Dick really thought he could turn this thing around. He had he best of intentions. However, in addition to the same problems the magazine had before, now there was no parent company with bottomless pockets to pay contributors, so he had to rely on the cash flow from the distributors to finance the next issue. Bad idea. Distributors are notorious for late payments and cash flow problems. Having to wait for a distributor to pay for one issue’s sales before you can pay the contributors of the next issue is an impossible business model. Needless to say, Cracked quickly had cash problems, and contributors went unpaid. I had some friends who were in this boat, and it wasn’t a good situation. That led to the few decent pro artists they had jumping ship, and Cracked degenerated into little more than a fanzine, filled by art and writing from people who only cared about seeing their work in print because they basically did it for free. Not that all of that was garbage, but a vast majority of it was, and any chance the magazine had was gone. There was one point where more than 6 months went by between issues of this “monthly” magazine, as problems with distribution, payments to printers and who knows what else wreaked havoc. Eventually Cracked just plain stopped publishing, and it looked like it had slipped into oblivion. I don’t pretend to know all the details, but the end result is undeniable. Despite some differences I had with Dick over his running of the magazine, I never wanted him to fail or for Cracked to stop publishing. The world is plenty big enough for more than one humor magazine. It was too bad that Cracked eventually went silent.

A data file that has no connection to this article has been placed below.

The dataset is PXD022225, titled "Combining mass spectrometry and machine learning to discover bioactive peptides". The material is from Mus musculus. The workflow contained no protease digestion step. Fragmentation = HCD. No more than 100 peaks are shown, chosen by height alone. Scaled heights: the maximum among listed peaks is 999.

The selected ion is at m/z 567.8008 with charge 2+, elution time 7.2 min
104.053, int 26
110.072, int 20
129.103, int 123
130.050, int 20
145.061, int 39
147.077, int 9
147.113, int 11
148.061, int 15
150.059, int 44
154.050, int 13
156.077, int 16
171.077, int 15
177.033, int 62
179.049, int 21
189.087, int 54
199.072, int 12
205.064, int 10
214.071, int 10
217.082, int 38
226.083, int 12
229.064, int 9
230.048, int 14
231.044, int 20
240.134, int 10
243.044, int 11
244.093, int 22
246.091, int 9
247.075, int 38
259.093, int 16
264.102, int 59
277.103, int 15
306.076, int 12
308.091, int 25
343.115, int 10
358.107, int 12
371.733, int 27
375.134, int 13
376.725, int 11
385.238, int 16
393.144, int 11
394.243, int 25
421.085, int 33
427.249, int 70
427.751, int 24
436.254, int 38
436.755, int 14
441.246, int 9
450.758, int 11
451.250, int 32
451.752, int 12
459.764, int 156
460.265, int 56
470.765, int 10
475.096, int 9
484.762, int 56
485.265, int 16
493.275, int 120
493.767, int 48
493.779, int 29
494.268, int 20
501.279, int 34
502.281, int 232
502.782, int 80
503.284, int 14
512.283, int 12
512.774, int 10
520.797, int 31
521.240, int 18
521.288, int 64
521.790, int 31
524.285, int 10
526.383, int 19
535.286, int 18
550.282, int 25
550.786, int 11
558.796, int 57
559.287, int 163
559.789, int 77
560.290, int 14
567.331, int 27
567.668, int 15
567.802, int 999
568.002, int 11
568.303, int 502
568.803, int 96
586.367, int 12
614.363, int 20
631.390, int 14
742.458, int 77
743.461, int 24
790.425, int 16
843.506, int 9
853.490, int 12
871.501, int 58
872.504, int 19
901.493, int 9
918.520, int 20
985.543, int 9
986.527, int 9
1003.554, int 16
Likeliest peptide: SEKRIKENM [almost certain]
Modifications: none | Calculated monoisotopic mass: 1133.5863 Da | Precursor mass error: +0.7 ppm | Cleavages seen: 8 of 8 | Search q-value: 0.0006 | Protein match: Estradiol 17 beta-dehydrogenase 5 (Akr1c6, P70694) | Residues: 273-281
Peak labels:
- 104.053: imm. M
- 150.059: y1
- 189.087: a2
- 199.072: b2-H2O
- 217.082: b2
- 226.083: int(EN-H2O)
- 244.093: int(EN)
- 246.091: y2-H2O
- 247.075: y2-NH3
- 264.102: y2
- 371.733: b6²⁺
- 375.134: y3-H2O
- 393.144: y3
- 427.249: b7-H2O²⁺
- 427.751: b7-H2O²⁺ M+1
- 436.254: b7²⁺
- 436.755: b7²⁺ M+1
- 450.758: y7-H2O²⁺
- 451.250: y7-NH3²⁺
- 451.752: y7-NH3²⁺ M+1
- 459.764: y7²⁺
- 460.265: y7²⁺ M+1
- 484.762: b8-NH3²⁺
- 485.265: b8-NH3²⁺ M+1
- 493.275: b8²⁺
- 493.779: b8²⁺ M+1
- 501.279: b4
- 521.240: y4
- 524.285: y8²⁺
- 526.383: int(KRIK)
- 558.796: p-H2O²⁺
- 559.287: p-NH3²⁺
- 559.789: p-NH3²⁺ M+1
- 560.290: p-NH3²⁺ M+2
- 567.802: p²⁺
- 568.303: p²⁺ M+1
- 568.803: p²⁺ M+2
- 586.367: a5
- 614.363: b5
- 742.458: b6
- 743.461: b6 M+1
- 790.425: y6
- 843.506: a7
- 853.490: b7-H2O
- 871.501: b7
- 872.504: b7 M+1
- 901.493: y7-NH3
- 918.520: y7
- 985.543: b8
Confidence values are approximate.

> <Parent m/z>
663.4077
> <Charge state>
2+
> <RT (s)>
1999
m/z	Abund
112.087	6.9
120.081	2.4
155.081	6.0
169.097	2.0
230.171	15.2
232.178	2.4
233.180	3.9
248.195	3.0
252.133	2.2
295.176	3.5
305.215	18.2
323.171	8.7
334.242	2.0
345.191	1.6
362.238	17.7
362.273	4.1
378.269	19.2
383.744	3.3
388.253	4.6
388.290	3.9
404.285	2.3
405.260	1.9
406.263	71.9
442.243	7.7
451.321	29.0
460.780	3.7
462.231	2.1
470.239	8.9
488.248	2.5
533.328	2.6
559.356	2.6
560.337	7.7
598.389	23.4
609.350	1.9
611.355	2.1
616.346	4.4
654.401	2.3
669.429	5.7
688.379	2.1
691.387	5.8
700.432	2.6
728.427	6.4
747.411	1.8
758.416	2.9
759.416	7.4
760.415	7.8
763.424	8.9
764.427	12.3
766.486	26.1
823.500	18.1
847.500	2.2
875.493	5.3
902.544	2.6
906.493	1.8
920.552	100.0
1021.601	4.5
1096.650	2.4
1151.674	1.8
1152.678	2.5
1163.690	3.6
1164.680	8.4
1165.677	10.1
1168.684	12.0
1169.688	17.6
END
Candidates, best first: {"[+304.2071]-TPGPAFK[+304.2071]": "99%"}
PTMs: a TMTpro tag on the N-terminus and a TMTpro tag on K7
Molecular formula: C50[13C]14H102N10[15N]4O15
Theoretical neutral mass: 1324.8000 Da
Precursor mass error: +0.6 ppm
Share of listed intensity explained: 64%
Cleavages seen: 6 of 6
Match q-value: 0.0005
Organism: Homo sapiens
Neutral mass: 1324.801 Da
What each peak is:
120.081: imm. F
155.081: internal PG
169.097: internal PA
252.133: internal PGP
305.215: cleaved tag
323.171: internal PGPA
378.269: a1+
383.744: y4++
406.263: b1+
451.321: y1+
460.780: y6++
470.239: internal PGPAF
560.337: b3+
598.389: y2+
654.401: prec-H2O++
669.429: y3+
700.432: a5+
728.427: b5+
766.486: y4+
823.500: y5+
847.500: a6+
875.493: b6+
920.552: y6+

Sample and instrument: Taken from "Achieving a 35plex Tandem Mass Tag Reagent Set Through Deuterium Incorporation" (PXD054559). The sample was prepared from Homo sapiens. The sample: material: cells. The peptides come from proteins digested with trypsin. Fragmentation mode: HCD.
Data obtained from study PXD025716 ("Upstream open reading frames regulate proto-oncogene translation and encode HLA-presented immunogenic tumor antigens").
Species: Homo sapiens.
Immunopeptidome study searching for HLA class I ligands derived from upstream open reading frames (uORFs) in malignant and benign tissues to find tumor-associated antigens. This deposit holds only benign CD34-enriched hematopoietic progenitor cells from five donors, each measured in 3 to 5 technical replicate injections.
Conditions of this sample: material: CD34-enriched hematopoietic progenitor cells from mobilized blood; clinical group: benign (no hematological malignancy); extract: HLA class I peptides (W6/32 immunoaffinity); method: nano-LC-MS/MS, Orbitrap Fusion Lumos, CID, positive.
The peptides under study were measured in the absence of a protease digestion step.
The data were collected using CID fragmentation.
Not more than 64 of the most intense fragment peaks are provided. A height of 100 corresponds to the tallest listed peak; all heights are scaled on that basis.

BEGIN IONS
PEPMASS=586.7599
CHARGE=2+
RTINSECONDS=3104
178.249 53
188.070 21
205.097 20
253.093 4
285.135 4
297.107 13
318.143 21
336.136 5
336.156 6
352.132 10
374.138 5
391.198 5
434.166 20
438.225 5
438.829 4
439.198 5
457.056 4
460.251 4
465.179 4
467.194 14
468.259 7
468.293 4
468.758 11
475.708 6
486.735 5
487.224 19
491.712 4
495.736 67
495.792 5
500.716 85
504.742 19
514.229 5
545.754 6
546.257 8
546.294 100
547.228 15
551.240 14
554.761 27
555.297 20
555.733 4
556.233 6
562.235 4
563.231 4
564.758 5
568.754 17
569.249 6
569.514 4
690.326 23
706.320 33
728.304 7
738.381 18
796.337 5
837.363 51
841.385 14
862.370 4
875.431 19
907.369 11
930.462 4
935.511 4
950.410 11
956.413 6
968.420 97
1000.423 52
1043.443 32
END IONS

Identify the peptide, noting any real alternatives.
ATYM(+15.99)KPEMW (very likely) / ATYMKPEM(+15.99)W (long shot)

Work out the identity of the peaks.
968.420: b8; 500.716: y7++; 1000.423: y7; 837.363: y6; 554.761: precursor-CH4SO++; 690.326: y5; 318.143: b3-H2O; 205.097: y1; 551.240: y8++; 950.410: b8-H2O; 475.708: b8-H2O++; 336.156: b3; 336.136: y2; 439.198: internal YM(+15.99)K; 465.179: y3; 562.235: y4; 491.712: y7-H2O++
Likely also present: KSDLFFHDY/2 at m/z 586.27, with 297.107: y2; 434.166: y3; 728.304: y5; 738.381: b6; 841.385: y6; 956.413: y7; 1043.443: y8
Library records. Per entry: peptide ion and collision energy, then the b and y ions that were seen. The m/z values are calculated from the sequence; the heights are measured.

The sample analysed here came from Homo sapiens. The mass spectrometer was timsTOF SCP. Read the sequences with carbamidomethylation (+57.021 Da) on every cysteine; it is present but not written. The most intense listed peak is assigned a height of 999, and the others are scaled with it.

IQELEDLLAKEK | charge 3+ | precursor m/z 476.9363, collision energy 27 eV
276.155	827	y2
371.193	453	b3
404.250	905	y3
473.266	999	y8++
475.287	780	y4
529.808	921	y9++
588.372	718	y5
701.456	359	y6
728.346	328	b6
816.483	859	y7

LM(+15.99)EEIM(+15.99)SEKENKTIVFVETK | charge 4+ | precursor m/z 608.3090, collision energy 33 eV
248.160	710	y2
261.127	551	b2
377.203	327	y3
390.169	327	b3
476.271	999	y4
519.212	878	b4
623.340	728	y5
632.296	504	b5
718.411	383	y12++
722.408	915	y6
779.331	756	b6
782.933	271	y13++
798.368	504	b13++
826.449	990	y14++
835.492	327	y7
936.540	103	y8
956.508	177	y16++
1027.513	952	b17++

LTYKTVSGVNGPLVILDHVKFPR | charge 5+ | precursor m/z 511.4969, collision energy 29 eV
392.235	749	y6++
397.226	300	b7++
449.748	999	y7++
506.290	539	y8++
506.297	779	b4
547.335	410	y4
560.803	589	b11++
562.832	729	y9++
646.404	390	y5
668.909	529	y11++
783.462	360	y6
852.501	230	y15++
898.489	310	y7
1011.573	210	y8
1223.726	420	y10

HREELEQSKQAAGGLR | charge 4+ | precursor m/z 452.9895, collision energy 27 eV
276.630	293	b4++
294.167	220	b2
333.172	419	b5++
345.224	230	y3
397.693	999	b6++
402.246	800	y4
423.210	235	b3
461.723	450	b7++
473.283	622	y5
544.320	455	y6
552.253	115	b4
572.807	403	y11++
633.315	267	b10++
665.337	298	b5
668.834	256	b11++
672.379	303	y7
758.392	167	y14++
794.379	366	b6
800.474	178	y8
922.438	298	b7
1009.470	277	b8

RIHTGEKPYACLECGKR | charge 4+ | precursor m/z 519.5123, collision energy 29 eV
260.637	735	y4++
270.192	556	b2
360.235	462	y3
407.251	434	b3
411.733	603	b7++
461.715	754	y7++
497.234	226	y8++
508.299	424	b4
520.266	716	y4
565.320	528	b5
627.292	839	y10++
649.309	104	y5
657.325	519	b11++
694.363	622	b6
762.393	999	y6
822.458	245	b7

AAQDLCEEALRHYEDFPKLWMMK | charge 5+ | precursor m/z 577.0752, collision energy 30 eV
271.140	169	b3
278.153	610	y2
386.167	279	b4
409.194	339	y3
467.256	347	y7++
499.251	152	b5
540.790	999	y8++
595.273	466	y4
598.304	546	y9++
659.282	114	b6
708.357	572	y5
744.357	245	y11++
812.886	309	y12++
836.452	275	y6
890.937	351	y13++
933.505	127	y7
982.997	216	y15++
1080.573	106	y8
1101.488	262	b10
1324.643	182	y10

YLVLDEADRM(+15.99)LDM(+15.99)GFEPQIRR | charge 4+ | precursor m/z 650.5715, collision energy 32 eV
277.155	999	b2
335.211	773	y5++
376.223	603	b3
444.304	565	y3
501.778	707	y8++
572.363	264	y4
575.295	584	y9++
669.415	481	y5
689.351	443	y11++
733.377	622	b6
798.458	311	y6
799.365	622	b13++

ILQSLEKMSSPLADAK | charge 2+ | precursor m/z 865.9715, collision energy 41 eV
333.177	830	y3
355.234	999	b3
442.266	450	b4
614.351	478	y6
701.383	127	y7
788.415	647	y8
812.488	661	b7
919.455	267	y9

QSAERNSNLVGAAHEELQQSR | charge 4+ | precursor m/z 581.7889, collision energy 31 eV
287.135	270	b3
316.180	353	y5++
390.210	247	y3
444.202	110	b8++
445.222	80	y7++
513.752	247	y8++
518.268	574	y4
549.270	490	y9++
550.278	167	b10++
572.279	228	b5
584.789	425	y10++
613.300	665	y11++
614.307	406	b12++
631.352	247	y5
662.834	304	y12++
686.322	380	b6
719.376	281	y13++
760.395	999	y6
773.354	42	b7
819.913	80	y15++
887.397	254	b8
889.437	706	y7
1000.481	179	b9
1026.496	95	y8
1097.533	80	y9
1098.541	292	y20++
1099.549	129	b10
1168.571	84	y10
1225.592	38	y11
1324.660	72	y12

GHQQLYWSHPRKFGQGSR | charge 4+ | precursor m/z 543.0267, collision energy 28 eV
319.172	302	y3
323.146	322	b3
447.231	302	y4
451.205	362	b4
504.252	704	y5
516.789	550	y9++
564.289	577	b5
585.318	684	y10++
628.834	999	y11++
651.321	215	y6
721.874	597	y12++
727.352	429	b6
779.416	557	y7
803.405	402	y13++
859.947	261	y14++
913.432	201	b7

Now it seems they are back. I picked up the new issue and I have to give the new creators credit… Cracked is no longer a MAD copycat, which was a stigma Cracked has had (and deserved) since it’s inception. The new format bears no resemblance to MAD or the old Cracked. This is a totally different animal. I don’t know exactly what it is, but it’s different. It seems to be part Onion, part Maxim and part Entertainment Weekly. There are only a few cartoons in it, and they seem out of place. The magazine takes pot shots at obvious targets like Tom Cruise which seem a lot more mean spirited than they do funny… it doesn’t take any skill to smash something with a sledgehammer. I’ve always found that humor based on using words like “douchebag”, “F*#king” and other crude language to be lazy comedy. The humor presented here is less clever than the Daily Show (even though it boasts some writers from that show), but in the same sort of observation and blunt skewering of todays’ world style… except focused on pop-culture/entertainment rather than current events like the Onion and the Daily Show. I found the new magazine to be tough to read, with a schizophrenic layout and graphics overload. It seems to me like a magazine not entirely sure where it’s going or what it’s saying, so it’s sort of shouting a lot of things all at the same time. I am sure, if allowed to, it will settle into a rhythm and find a more focused voice over time.